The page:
I don’t know about you, but I think the possibility that an unarmed black teenager was murdered in cold blood because someone found him “suspicious,” and the police didn’t seem to care, is straight out of “the racist nightmares of Birmingham and Selma.” I want to stress: We don’t know if that’s what happened. But the police department’s apparent lack of interest in finding out required that people make noise to make the system work. Belatedly, the system is working.
I think a lot of the right-wing hysteria about the movement to demand justice for Trayvon Martin comes from the fact that it’s been inspired and aided not by rabble rousers or troublemakers, but by insiders – who happen to be African American. Sharpton has a show on MSNBC; Blow has a perch at the nation’s best newspaper (Keller’s boneheaded column aside). You could turn on the television and see the Martin story covered by news shows hosted by African Americans – Sharpton or Tamron Hall or Melissa Harris-Perry on MSNBC; Don Lemon or Soledad O’Brien or Suzanne Malveaux on CNN — who sometimes interviewed other passionate, knowledgeable African Americans like Jonathan Capehart or Karen Finney or James Peterson (of course plenty of white folks talked about the case.) Oh, and our president is black, too. Sad to say, President Obama cued the crazy race baiters when he made his restrained comment, “If I had a son, he’d look like Trayvon.” Deadbeat grifter and racial provocateur Newt Gingrich insisted that meant the president wouldn’t have cared if a white child was gunned down, which is crazy.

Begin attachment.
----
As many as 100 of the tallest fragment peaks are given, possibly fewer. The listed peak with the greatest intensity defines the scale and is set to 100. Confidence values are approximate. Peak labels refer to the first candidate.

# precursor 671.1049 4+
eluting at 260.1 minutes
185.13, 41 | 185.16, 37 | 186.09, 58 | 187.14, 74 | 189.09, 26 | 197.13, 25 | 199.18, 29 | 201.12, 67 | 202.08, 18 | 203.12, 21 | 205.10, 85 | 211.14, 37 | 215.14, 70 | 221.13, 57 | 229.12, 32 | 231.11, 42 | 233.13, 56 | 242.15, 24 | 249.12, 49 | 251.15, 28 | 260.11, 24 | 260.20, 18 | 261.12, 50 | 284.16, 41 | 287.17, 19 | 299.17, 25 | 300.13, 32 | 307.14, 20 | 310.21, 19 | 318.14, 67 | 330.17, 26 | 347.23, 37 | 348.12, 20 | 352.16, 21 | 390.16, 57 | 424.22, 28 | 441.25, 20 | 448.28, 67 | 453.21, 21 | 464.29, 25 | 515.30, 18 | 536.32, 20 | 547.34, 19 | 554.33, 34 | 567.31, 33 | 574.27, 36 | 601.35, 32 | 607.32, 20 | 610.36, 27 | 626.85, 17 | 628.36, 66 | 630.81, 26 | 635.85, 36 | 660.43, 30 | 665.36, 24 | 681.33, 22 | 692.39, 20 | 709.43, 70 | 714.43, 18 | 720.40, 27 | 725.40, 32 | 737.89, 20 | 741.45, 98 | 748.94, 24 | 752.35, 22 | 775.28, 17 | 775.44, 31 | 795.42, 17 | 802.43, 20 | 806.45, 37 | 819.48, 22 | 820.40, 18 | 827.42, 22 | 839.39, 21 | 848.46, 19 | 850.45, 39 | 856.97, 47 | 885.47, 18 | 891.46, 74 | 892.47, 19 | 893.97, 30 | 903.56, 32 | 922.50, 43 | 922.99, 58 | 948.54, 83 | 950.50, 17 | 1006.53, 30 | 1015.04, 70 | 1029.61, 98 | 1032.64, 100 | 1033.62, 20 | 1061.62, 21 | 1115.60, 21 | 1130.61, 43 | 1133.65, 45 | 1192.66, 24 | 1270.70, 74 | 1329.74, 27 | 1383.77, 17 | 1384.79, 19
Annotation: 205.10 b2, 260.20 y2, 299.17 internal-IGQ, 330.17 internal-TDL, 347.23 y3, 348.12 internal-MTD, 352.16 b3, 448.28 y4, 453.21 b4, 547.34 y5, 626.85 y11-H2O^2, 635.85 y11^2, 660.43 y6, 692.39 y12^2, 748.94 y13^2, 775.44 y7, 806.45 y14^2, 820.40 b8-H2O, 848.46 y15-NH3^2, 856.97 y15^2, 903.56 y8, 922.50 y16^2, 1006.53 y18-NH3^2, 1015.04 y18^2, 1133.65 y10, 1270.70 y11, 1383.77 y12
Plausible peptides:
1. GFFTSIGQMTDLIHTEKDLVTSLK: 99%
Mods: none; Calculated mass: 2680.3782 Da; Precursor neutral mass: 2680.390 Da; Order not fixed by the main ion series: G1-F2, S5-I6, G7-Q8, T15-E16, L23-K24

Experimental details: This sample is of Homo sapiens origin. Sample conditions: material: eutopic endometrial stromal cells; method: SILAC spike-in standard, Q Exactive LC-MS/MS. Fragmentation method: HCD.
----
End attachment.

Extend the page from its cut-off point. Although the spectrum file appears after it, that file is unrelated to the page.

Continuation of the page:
There’s an element of hysteria that makes me think that right-wing whites are afraid that if black people get any real power in this country, they’ll use it to treat whites as badly as some whites have treated them. Fox’s Sean Hannity and Bill O’Reilly emerged as shrill Zimmerman defenders, as though he was a white Everyman being menaced by a mob simply for defending himself against a dangerous black man – the facts of the case be damned. “First they came for George Zimmerman…”
I have been impressed by the fact that the movement to defend Martin mostly stayed away from demands for vengeance or punishment. For the most part, people were demanding information about the apparently shoddy police procedures; some, like Sharpton, advocated that Zimmerman be arrested. Sure, people seized on and promoted any evidence that made Zimmerman look guilty. That’s part of making clear that an injustice has occurred. But the loony right focused on four New Black Panther buffoons and their racial threats rather than the reasonable demand for answers by Martin’s parents.